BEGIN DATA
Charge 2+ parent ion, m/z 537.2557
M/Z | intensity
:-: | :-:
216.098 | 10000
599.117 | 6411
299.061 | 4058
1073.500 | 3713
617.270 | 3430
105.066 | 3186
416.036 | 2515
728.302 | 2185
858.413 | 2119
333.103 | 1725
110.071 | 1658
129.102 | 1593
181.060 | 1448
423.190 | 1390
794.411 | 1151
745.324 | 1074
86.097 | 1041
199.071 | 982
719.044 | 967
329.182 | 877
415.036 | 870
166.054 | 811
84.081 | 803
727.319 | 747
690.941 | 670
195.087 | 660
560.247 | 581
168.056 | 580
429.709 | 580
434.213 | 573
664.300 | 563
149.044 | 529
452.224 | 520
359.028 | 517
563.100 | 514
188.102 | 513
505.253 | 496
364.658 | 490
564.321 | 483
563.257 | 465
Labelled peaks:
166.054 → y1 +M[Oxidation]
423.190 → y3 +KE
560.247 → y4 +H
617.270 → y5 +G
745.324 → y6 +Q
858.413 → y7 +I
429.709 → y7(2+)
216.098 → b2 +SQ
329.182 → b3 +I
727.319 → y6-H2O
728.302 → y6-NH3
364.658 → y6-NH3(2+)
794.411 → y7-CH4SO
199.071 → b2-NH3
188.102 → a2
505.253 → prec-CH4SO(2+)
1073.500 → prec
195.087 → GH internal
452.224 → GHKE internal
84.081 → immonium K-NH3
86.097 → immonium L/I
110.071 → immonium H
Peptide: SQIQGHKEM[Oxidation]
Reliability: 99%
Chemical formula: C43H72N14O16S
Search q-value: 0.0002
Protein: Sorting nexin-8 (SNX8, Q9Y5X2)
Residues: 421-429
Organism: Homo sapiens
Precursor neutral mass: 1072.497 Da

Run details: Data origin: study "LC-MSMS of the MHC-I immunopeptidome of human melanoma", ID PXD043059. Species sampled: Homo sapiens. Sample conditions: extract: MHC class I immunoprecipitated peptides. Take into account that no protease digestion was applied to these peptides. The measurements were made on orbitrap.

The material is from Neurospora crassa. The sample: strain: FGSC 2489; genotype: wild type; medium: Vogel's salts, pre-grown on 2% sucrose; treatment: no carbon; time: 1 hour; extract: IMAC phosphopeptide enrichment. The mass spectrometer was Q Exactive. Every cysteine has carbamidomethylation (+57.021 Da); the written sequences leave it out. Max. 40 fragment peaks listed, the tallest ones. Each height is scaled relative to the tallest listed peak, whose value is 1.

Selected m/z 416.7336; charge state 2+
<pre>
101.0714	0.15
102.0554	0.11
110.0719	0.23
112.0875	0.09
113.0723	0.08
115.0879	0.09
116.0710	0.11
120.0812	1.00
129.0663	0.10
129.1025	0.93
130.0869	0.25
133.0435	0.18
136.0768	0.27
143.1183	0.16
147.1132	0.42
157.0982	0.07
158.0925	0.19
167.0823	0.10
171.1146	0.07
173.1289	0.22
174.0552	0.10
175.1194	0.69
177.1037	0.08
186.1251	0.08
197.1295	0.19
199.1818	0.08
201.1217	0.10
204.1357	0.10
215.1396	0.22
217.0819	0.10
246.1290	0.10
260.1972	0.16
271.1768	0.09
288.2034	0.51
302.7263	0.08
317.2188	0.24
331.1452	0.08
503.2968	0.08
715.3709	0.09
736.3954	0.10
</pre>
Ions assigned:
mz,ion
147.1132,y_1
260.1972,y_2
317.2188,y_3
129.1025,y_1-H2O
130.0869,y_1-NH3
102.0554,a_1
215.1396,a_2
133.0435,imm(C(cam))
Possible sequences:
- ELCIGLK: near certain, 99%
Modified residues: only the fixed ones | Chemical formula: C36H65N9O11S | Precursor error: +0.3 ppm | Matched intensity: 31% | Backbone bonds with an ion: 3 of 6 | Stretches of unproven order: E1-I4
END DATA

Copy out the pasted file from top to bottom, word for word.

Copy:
Charge 2+ parent ion, m/z 537.2557
M/Z | intensity
:-: | :-:
216.098 | 10000
599.117 | 6411
299.061 | 4058
1073.500 | 3713
617.270 | 3430
105.066 | 3186
416.036 | 2515
728.302 | 2185
858.413 | 2119
333.103 | 1725
110.071 | 1658
129.102 | 1593
181.060 | 1448
423.190 | 1390
794.411 | 1151
745.324 | 1074
86.097 | 1041
199.071 | 982
719.044 | 967
329.182 | 877
415.036 | 870
166.054 | 811
84.081 | 803
727.319 | 747
690.941 | 670
195.087 | 660
560.247 | 581
168.056 | 580
429.709 | 580
434.213 | 573
664.300 | 563
149.044 | 529
452.224 | 520
359.028 | 517
563.100 | 514
188.102 | 513
505.253 | 496
364.658 | 490
564.321 | 483
563.257 | 465
Labelled peaks:
166.054 → y1 +M[Oxidation]
423.190 → y3 +KE
560.247 → y4 +H
617.270 → y5 +G
745.324 → y6 +Q
858.413 → y7 +I
429.709 → y7(2+)
216.098 → b2 +SQ
329.182 → b3 +I
727.319 → y6-H2O
728.302 → y6-NH3
364.658 → y6-NH3(2+)
794.411 → y7-CH4SO
199.071 → b2-NH3
188.102 → a2
505.253 → prec-CH4SO(2+)
1073.500 → prec
195.087 → GH internal
452.224 → GHKE internal
84.081 → immonium K-NH3
86.097 → immonium L/I
110.071 → immonium H
Peptide: SQIQGHKEM[Oxidation]
Reliability: 99%
Chemical formula: C43H72N14O16S
Search q-value: 0.0002
Protein: Sorting nexin-8 (SNX8, Q9Y5X2)
Residues: 421-429
Organism: Homo sapiens
Precursor neutral mass: 1072.497 Da

Run details: Data origin: study "LC-MSMS of the MHC-I immunopeptidome of human melanoma", ID PXD043059. Species sampled: Homo sapiens. Sample conditions: extract: MHC class I immunoprecipitated peptides. Take into account that no protease digestion was applied to these peptides. The measurements were made on orbitrap.

The material is from Neurospora crassa. The sample: strain: FGSC 2489; genotype: wild type; medium: Vogel's salts, pre-grown on 2% sucrose; treatment: no carbon; time: 1 hour; extract: IMAC phosphopeptide enrichment. The mass spectrometer was Q Exactive. Every cysteine has carbamidomethylation (+57.021 Da); the written sequences leave it out. Max. 40 fragment peaks listed, the tallest ones. Each height is scaled relative to the tallest listed peak, whose value is 1.

Selected m/z 416.7336; charge state 2+
<pre>
101.0714	0.15
102.0554	0.11
110.0719	0.23
112.0875	0.09
113.0723	0.08
115.0879	0.09
116.0710	0.11
120.0812	1.00
129.0663	0.10
129.1025	0.93
130.0869	0.25
133.0435	0.18
136.0768	0.27
143.1183	0.16
147.1132	0.42
157.0982	0.07
158.0925	0.19
167.0823	0.10
171.1146	0.07
173.1289	0.22
174.0552	0.10
175.1194	0.69
177.1037	0.08
186.1251	0.08
197.1295	0.19
199.1818	0.08
201.1217	0.10
204.1357	0.10
215.1396	0.22
217.0819	0.10
246.1290	0.10
260.1972	0.16
271.1768	0.09
288.2034	0.51
302.7263	0.08
317.2188	0.24
331.1452	0.08
503.2968	0.08
715.3709	0.09
736.3954	0.10
</pre>
Ions assigned:
mz,ion
147.1132,y_1
260.1972,y_2
317.2188,y_3
129.1025,y_1-H2O
130.0869,y_1-NH3
102.0554,a_1
215.1396,a_2
133.0435,imm(C(cam))
Possible sequences:
- ELCIGLK: near certain, 99%
Modified residues: only the fixed ones | Chemical formula: C36H65N9O11S | Precursor error: +0.3 ppm | Matched intensity: 31% | Backbone bonds with an ion: 3 of 6 | Stretches of unproven order: E1-I4